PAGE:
So much credit has been given to The Misfits over the years, that another band, equally important and also formed in the same period, is often overlooked for its contribution to the horror rock genre. There is absolutely no question that The Misfits were founding fathers of the “Horror Punk” scene as I detail in Part III of this series. But let’s take a moment to pay homage to a early progenitor of the “Psychobilly” scene who brought the horror in a highly influential way that puts them firmly as the other bookend to this four part series :: The Cramps.
Formed in the mid-1970’s (before The Misfits, actually) in Sacramento, California by Lux Interior (born Erick Lee Purkhiser) and Poison Ivy (born Kristy Marlana Wallace), The Cramps quickly relocated to find a home along side of legendary acts like The Ramones, Patti Smith and Television at iconic New York clubs like CBGB’s and Max’s Kansas City.
The Cramps struck their own profile among the emergent punk / alt scene, living at the intersection of trashy Americana, sexual fetishism and cheap, horror B-movie clichés. The result was a devilishly clever mix of humor and shock. The shuddering, strutting, cross-dressing Lux Interior cut the aspect of the perfect front man, backed by Ivy’s guitar, an important female icon on the early alt scene. These elements, coupled with songs like “I Was a Teenage Werewolf,” “Zombie Dance,” “Human Fly,” “Aloha from Hell,” and “Surfin’ Dead” and imagery surrounding the band straight out of teenage horror film classics all added up to a potent cocktail of horror rock power.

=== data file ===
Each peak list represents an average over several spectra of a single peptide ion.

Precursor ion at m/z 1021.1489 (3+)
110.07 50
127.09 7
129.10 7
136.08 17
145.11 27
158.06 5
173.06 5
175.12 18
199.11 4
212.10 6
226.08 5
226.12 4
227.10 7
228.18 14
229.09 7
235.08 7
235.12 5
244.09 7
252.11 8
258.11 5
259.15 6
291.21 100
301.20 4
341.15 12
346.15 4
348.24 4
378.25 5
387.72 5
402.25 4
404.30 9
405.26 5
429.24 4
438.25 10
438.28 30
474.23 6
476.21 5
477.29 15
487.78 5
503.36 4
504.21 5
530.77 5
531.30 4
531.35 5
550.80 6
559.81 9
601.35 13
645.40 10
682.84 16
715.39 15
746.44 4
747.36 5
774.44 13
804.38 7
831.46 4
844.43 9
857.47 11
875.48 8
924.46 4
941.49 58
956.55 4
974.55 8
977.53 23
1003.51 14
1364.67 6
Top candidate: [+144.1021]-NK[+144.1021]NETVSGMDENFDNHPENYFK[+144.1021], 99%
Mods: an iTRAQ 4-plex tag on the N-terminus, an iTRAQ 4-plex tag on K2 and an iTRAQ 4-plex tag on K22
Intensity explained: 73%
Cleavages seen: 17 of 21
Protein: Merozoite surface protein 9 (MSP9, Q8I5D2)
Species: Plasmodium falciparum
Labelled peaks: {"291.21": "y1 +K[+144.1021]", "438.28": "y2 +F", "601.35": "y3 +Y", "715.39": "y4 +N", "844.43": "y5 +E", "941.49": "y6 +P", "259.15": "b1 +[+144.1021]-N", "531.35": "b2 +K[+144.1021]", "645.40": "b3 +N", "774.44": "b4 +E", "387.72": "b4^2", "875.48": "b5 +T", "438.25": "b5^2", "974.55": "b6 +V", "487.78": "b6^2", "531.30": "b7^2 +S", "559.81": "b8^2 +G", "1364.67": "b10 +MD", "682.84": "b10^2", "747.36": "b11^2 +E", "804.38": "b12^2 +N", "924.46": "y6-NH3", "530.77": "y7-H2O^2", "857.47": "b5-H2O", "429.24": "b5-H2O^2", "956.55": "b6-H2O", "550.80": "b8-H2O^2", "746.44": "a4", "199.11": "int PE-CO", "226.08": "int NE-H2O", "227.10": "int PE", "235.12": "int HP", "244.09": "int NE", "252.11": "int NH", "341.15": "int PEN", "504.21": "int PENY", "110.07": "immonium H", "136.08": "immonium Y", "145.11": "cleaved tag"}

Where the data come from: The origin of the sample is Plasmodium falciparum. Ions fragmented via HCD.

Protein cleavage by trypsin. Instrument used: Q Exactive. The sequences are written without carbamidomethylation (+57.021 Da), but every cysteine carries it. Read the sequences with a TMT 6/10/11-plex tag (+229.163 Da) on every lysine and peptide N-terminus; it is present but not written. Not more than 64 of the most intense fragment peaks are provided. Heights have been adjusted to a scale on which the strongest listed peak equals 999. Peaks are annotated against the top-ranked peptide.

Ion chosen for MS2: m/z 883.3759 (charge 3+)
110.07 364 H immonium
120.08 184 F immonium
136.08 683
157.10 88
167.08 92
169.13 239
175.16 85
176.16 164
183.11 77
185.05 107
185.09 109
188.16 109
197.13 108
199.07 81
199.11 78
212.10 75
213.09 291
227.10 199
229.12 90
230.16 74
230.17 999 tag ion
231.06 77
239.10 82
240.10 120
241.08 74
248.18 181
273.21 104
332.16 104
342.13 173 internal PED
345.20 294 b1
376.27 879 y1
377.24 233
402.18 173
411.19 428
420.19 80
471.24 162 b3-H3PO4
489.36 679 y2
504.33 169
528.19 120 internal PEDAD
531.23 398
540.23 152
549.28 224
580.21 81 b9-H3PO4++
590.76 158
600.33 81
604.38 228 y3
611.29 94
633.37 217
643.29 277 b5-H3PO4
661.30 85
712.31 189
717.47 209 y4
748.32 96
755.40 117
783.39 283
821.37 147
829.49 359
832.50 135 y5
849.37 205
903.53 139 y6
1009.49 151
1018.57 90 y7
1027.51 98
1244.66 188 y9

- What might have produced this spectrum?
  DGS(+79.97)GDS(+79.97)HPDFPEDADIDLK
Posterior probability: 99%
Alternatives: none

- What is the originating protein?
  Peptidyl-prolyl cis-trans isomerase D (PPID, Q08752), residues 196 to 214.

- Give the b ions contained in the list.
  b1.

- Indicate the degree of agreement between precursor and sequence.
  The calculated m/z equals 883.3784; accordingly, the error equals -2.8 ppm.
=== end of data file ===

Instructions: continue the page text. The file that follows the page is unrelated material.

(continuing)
As a creative professional with a focus on design and as someone who has ever-harbored a deep love for the trashier side of Americana, this collective image remains captivating today as much as it was when it was hatched. Though the band changed personnel over a long career, they never lost sight of their image.
What makes The Cramps is most interesting for me, however, is the music itself. More than any of the other acts on this list, The Cramps pushed stylistic boundaries. Early on, the band used a double-guitar-with-no-bass sound giving them something truly distinctive among their peers. Also, they were not defined simply as a punk artist, creating instead, a fusion of punk, surf and rockabilly that formed an early example of “psychobilly.” This fusion is what makes the band still so fascinating to me. Listen to these classics to get a sense of the sound ::
In 1978, the band gave a landmark free performance at the Napa California State Mental Hospital. What an idea! It takes Johnny Cash’s prison performances and actually one-ups them, transplanting the original idea into a decidedly proto-punk space. It’s TOTALLY worth watching the full performance. It’s a great setlist and you can see the band at the height of their electrifying powers ::
Look at these image materials as well. I am lucky enough to have the Alan Forbes piece featuring The Bride of Frankenstein (with the whip) shown below as a part of my personal art collection. I keep it in my office as a reminder to bring disruption to my creativity in the way The Cramps did.
Horror fans, join me and pay tribute to the glorious trash brilliance of The Cramps!
This also brings to a close my exploration of the founders of the horror rock genre. All of these artists are true mavericks who remain vital today. My hope is that you will explore each of them beyond this introduction. Turn it up and feel the chill!